In the days before professional sports became decadent with players paid the prodigal salaries of tycoons, the average fan did not have to take out a mortgage to take his family to a game. Players had a more temperate sense of themselves as well. When Bobby Thomson hit “the shot heard ‘round the world” at the Polo Grounds on October 3, 1951, he acknowledged the applause and then used a ten-cent token to take the subway home.
Simplicity was an instinct rooted in our nation’s original culture, as when Thomas Jefferson took the presidential oath of office and returned to his boarding house where he waited his turn for dinner, and when Harry Truman left the White House and drove himself back to Missouri with no guards and no pension. He did not pretend to be broke because he was broke, and he refused directorships on corporations, saying it would be trafficking in the dignity of the presidential office. It cannot be said that Queen Victoria lived in penury, but she did have her own notion of domesticity when she darned socks for the Prince of Wales in Windsor Castle, humming “Be it ever so humble, there’s no place like home.” In her youth, she returned from her coronation in the gilded state coach, took off her ermine robes, put on an apron and gave her dog a bath.
Each Easter season one reflects on how the ineffable glory of the Resurrection mingled with utter ordinariness. While endowed with supernatural qualities, Christ looked like nothing more than an ordinary man, and he ate fish and a honeycomb to prove that he was not a ghost. Peter, perhaps partly out of stunned shock, reacted by doing what he had done long before the world’s greatest event: “I’m going fishing.” And after the Resurrection, Jesus himself did not twirl about in oriental display. He cooked fish back home in Galilee.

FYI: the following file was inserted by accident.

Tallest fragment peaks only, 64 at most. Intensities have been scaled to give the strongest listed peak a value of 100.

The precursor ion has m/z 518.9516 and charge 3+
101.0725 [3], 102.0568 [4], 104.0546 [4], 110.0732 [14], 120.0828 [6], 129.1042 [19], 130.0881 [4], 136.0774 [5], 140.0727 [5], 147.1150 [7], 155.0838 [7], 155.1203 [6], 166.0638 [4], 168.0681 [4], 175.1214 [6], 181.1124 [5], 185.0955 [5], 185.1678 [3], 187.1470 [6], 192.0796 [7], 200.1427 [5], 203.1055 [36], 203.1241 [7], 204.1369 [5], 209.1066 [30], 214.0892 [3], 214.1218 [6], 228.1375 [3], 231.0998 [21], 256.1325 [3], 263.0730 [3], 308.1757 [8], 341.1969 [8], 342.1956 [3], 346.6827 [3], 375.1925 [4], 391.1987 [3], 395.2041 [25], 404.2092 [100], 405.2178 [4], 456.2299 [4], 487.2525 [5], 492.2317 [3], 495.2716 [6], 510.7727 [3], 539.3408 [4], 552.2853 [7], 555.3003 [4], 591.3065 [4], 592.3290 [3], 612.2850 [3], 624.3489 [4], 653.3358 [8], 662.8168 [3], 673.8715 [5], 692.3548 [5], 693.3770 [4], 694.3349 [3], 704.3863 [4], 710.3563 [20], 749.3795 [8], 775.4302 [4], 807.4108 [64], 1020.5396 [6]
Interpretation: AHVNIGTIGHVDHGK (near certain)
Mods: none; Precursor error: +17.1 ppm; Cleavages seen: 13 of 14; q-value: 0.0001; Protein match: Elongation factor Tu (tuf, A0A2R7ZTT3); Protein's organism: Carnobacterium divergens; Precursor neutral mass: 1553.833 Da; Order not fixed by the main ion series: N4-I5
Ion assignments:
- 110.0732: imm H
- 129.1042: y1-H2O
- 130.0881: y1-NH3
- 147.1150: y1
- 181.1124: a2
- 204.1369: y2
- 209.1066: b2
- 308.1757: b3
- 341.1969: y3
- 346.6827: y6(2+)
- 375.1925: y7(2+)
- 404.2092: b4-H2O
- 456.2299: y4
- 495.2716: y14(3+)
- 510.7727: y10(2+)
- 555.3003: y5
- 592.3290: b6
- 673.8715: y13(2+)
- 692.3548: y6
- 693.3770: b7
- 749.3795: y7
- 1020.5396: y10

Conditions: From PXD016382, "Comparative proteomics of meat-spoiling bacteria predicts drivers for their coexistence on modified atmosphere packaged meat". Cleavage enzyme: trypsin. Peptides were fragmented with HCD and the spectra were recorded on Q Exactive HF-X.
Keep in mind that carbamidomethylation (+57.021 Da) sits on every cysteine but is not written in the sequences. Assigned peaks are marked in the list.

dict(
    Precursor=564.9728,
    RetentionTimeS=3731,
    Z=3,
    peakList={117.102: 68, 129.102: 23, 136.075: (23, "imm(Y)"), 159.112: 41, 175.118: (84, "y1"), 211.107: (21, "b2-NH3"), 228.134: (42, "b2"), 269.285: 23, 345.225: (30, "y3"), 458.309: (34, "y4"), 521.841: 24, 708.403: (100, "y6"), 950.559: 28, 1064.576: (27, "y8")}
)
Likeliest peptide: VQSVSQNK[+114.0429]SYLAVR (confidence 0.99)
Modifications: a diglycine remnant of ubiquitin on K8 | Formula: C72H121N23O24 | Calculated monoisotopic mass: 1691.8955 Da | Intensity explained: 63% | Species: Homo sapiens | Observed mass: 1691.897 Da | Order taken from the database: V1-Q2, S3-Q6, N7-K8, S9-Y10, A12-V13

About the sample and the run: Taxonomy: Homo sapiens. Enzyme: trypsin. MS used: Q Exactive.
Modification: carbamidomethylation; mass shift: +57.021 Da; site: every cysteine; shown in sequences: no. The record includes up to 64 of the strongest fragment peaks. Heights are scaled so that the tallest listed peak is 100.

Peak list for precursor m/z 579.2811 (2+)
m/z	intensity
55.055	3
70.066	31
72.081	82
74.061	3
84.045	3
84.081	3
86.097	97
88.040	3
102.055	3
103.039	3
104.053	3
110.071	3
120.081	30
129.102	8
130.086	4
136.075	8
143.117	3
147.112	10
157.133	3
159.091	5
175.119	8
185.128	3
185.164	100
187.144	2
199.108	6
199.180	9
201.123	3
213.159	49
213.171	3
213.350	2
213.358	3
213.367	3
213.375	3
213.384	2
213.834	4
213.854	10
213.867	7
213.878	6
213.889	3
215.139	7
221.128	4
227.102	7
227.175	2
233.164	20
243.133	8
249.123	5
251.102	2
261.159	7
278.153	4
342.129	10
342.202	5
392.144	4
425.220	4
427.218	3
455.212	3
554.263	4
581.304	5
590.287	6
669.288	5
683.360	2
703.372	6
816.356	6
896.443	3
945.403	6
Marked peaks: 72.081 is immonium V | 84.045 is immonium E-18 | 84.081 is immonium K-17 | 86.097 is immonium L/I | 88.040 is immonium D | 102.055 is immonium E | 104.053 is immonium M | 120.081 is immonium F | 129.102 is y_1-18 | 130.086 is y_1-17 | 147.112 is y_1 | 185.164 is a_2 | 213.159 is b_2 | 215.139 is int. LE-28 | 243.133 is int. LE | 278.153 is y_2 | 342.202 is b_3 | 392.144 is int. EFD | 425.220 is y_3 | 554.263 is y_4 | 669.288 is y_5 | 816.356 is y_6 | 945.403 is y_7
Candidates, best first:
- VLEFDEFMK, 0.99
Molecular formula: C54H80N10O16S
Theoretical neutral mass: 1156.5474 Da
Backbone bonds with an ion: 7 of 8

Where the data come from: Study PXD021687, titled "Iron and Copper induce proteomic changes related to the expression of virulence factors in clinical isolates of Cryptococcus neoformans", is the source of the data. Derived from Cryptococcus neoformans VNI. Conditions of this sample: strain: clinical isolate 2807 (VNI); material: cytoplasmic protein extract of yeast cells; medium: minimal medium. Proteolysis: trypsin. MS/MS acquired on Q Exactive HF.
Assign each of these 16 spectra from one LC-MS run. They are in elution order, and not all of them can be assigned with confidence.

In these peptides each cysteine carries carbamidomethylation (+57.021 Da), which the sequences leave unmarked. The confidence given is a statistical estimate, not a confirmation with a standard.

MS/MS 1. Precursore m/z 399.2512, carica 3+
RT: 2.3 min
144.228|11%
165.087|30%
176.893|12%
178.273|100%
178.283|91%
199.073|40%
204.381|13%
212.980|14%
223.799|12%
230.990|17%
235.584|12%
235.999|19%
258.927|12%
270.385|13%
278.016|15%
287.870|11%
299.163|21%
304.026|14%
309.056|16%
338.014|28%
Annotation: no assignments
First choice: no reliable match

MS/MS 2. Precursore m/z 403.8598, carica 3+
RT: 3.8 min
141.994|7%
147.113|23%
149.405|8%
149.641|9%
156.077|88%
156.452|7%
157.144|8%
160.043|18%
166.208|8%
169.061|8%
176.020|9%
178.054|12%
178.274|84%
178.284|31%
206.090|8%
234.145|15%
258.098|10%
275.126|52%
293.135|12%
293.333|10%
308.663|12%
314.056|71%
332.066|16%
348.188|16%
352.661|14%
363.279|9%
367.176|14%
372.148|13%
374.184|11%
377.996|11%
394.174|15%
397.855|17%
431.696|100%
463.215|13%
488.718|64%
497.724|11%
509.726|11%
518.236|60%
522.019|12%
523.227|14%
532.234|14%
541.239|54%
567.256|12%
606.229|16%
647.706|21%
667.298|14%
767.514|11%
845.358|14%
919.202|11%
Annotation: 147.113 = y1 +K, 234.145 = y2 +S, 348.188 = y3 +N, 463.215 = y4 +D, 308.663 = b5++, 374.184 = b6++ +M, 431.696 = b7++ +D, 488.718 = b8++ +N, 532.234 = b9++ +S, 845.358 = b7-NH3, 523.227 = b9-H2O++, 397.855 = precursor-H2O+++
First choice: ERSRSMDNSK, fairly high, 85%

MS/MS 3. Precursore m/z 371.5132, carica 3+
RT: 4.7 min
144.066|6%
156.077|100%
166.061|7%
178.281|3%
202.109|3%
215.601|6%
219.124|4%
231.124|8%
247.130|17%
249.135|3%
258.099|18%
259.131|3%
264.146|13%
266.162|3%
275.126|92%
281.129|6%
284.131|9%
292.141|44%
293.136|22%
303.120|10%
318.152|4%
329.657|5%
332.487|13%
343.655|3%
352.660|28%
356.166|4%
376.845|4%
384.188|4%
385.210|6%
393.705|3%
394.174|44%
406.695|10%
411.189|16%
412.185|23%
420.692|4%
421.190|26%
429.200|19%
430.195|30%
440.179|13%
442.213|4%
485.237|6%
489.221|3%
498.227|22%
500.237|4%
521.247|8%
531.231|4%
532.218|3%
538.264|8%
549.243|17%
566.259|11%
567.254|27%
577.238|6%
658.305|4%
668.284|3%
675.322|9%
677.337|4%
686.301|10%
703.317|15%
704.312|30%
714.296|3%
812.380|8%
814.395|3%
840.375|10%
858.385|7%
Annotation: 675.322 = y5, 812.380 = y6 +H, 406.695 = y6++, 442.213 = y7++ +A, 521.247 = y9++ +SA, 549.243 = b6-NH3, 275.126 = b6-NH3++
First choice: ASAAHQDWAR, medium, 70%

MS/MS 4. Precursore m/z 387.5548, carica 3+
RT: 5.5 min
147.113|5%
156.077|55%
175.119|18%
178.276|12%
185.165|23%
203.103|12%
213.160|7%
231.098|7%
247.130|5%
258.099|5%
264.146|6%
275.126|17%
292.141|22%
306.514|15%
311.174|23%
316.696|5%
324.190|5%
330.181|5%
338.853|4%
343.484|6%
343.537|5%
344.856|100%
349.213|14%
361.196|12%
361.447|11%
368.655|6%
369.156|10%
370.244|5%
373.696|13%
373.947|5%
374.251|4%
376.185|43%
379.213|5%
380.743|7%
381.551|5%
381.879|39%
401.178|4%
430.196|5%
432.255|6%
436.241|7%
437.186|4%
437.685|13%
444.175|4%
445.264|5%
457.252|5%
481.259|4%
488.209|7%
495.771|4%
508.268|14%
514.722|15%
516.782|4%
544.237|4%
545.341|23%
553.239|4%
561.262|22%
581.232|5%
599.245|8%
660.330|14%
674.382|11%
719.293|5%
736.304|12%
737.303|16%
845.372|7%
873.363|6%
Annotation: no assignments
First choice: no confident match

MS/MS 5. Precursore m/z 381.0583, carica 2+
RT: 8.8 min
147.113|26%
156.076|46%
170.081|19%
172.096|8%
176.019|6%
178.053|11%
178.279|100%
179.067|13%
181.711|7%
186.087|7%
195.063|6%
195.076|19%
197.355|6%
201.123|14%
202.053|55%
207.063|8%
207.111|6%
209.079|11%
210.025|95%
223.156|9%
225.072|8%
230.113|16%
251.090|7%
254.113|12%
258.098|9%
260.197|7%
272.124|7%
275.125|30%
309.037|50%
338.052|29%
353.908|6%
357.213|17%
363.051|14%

All this was because the Master had a plan for his Church and had to prepare his disciples to preach eternal glory to a world that calculates life in moments of time and measures eternity according to the concepts of space. Christ is too holy to appear exotic, and his mysteries are too profound to mystify. He interprets the mysteries of faith through accessible language and in cogent ways. This is the essence of his love, which is merciful and not condescending. In the sixteenth century, Saint Teresa of Ávila had mystical transports while washing dishes, and in the seventeenth century Brother Lawrence “practiced the presence of God” while doing the daily inventory of his monastery. If there is any regret at all in Heaven, it may be the realization that in our short span in this temporal world, we did not discern the magnificence of ordinary things and did not perceive our true home in the House of God.
– Father George W. Rutler